Referring to the evidence of the Plaintiff, it was submitted by Counsel that, the fact that there was a valid contract is not in dispute.  However that, the Defendant being a company that specialized in supply and installation of air conditioners was aware of the purpose for which the goods were needed but supplied and installed air conditioners that were constantly leaking.  - S. 15 (a) and (b) of the Sale of Goods Act was cited in support.

Further that, the description of the goods needed was made known to the Defendant through the local purchase orders, where the details of the goods required was brought to the attention of the Defendant.  And that under S.36 of the Contracts Act, every party has a duty to perform its obligation under the contract and the duty covers both the implied and express terms of the contract.

It was asserted that the goods supplied and fitted in the present case were not of merchantable quality as they were not fit for the purpose for which they were required.  This is because the air conditioners were leaking even before they were handed over to the Plaintiff and before the branch was opened.  The case of Hajji Asadu Lutale vs. Michael Segawa HCCS 0292/2006 was cited in support.

It is not disputed in the present case that the parties entered into a contract for the supply and installation of two air conditioners.  According to the Plaintiff, the supply and installation of the air conditioners was based on certain terms and conditions that are specified on the back of the local purchase orders (Exhibit P1)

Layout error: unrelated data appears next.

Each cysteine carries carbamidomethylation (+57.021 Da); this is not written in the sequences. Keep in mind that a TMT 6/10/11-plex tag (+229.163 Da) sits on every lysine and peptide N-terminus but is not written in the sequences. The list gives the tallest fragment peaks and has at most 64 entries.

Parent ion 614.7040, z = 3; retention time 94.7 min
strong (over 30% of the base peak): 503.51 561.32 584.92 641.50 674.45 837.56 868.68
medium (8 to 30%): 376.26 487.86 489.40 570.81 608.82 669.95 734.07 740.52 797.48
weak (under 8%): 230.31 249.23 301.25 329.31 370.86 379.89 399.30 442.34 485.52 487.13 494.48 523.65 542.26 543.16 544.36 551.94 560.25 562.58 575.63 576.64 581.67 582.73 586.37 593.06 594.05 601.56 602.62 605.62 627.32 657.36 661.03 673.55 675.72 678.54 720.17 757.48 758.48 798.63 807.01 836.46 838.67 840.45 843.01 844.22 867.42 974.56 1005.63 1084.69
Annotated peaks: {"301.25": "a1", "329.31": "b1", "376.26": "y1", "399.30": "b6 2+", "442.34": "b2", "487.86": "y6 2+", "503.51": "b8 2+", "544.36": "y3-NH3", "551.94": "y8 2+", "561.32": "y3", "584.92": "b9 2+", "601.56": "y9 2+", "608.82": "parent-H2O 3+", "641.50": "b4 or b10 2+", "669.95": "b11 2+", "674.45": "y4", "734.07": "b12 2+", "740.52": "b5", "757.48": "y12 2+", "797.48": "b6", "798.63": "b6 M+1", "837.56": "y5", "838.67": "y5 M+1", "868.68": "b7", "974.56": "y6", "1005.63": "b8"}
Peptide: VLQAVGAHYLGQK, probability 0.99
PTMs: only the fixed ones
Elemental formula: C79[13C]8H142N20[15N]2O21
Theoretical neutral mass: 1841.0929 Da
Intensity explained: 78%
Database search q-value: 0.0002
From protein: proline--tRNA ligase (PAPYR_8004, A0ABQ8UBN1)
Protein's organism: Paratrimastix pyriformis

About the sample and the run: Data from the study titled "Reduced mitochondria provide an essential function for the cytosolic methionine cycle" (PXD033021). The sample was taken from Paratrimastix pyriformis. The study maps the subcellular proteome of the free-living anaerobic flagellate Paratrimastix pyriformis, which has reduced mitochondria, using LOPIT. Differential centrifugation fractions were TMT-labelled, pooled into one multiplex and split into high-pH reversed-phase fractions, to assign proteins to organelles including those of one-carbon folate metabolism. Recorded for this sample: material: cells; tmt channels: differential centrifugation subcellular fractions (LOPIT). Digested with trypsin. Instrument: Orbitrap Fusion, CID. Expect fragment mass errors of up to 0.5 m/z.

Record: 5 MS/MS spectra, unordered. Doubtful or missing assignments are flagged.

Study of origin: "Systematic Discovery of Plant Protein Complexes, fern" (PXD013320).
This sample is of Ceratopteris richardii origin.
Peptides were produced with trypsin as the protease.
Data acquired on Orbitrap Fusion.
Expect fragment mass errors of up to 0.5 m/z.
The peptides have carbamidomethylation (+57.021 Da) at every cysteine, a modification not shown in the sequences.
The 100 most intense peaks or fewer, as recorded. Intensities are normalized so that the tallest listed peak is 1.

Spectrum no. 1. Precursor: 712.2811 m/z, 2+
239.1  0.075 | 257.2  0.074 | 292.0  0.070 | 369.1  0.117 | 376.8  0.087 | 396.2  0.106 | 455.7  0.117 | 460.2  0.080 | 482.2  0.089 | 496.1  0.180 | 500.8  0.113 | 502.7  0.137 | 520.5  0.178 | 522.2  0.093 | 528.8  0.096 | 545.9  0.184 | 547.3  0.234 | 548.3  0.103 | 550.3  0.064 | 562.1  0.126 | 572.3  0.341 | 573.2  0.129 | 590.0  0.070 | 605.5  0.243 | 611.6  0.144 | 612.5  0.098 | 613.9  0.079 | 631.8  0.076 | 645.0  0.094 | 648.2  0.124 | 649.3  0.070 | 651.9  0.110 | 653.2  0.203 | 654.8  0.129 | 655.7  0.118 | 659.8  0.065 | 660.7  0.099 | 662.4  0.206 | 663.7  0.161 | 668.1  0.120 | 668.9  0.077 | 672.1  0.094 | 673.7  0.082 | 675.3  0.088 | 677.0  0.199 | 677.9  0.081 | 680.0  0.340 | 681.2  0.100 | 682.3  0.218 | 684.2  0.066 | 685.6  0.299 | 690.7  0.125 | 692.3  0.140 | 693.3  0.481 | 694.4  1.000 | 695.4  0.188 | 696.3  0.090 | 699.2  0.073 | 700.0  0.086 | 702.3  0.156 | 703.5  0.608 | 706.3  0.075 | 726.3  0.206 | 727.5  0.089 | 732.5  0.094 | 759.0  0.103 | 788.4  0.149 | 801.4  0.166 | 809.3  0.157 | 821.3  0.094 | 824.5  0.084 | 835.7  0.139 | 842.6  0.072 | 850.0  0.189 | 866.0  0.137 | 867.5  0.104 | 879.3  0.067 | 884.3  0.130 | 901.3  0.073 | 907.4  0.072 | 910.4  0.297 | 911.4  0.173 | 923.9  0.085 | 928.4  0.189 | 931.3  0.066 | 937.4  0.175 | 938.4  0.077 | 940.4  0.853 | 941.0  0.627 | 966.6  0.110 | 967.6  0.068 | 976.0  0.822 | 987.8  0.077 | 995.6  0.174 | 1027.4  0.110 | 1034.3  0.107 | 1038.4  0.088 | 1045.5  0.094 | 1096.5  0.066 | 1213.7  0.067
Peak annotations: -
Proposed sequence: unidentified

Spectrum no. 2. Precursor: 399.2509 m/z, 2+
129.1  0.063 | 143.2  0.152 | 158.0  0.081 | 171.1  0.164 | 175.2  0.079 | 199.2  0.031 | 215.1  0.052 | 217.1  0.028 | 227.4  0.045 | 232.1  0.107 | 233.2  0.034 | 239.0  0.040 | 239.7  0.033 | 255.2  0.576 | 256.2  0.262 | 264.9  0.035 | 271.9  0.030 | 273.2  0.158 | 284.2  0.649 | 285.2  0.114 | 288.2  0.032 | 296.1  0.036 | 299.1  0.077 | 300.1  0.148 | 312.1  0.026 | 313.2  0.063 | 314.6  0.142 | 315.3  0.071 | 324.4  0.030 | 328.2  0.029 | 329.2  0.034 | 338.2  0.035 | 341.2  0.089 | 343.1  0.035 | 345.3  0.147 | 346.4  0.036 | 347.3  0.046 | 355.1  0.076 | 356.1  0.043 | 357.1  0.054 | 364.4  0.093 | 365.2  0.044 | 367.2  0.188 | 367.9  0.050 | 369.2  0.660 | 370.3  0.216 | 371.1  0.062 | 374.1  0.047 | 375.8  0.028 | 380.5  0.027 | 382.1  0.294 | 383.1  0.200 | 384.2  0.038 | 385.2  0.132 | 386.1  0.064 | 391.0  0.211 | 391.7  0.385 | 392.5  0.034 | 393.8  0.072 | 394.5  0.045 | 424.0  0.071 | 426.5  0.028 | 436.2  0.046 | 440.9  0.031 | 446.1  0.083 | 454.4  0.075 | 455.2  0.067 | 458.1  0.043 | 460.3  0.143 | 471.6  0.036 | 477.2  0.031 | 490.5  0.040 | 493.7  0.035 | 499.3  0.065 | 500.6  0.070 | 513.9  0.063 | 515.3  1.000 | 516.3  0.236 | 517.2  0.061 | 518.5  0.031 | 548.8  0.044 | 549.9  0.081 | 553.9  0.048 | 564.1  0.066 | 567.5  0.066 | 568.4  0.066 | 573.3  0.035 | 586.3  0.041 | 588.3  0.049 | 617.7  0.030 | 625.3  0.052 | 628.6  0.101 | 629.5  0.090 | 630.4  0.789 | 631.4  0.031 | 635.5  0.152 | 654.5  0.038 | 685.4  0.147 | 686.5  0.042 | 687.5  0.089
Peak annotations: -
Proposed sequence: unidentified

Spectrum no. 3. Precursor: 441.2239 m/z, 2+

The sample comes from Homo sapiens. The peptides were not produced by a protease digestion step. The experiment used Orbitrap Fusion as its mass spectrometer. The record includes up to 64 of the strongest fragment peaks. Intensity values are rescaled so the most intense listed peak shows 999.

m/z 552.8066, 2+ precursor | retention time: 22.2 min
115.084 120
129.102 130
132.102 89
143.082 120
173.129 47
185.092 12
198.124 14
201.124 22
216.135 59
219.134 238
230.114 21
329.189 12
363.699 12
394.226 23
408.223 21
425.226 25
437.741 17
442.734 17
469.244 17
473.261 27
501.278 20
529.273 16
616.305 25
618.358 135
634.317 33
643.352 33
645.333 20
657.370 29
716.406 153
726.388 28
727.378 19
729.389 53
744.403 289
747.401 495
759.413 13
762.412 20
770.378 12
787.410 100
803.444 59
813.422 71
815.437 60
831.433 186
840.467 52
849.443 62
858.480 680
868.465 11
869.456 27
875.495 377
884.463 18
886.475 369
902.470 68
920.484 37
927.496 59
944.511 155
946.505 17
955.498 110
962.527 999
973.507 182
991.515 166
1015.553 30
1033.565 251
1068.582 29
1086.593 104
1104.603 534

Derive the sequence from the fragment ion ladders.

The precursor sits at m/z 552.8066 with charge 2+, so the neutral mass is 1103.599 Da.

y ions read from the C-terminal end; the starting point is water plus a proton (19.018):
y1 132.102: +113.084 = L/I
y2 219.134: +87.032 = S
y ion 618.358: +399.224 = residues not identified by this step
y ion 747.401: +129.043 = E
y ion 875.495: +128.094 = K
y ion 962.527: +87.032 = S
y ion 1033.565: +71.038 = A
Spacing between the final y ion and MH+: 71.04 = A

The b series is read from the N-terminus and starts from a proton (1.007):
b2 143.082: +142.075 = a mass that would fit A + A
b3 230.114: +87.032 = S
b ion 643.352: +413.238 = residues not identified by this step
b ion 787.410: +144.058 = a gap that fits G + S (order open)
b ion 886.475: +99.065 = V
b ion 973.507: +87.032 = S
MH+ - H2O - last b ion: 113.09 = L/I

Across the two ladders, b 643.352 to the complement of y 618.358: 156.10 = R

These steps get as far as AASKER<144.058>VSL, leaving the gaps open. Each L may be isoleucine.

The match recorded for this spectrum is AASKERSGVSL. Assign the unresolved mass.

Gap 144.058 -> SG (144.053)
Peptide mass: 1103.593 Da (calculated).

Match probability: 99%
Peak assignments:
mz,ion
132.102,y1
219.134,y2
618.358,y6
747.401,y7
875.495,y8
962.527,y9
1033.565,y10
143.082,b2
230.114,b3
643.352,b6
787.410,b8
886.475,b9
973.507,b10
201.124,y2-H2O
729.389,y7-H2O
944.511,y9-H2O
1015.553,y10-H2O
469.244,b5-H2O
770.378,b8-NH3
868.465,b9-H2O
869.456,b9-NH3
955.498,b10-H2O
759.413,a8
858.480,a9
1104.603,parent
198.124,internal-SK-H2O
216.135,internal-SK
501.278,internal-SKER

However, the originals of the local purchase orders referred to that is No. 3306,3304 of 01.07.123 and 3456 of 30.08.13 do not have the terms and conditions relied upon by the Plaintiff.

Court is aware of the general rule that “where a party wishes to enforce an onerous express term in a contract, reasonable notice of the term must have been given to the other party”. – Refer to the case of Laceys Footwear (Wholesale) Ltd vs. Bowler International Freight Ltd and Another [1997] 2 Lloyds 369.

It could therefore be concluded that the Defendant in this case was not aware of the terms and conditions of the contract.

None the less, court is aware that “the law implies certain basic conditions and warranties into every contract of sale but not without reason.  The imperative nature of these terms is easily discernible from their effect, or from the consequences of any attempt to exclude them from any transaction.  In other words, even though the parties themselves do not expressly agree on these terms, the court will read them into the contract.” – See Hodg vs. RW [1982] P.110.

Further that, “such terms might not even been in the contemplation of the parties at the time the contract was made.  All the same, the law deems such terms vital to lend meaning and efficacy to the contract.  Their complete exclusion would erode the purpose and aspirations of the parties and expose their main object to liability to breach without any recourse.” – Refer to Principles of Commercial Law 2nd Edition K.1. Laibuta P.141.

It is the contention of the Plaintiff in this case that the Defendant breached S.15 (a) and (b) of the Sale of Goods Act.

S.15 (a) provides that “where the buyer, expressly or by implication makes known to the seller the particular purpose for which the goods are required, so as to show that the buyer relies on the sellers skill and judgment, and the goods are of a description which it is in the course of the sellers business to supply, whether the seller is the manufacturer or not, there is an implied condition that the goods shall be reasonably fit for the purpose.  And

(b) Where goods are brought by description from a seller who deals in goods of that description, whether the seller is the manufacturer of not, there is an implied condition that the goods shall be of merchantable quality, except that if the buyer has examined the goods, there shall be no implied condition as regards defects which the examination ought to have revealed.”